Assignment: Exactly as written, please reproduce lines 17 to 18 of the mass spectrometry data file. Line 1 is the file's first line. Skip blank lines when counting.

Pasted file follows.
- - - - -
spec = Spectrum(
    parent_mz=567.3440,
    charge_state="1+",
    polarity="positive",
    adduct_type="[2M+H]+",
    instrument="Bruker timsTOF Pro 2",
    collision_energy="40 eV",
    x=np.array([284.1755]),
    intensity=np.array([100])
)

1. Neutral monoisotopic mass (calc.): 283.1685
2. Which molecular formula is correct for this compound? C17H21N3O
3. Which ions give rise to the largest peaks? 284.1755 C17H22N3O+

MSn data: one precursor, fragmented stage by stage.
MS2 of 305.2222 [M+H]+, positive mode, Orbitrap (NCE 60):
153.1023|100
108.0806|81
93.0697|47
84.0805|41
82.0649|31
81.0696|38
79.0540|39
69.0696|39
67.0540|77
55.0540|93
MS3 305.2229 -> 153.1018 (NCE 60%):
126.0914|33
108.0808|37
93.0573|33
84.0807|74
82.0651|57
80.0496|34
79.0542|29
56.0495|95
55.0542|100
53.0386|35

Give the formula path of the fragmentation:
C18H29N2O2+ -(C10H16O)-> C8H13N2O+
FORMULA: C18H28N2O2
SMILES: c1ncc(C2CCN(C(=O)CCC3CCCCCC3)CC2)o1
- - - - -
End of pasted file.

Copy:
108.0806|81
93.0697|47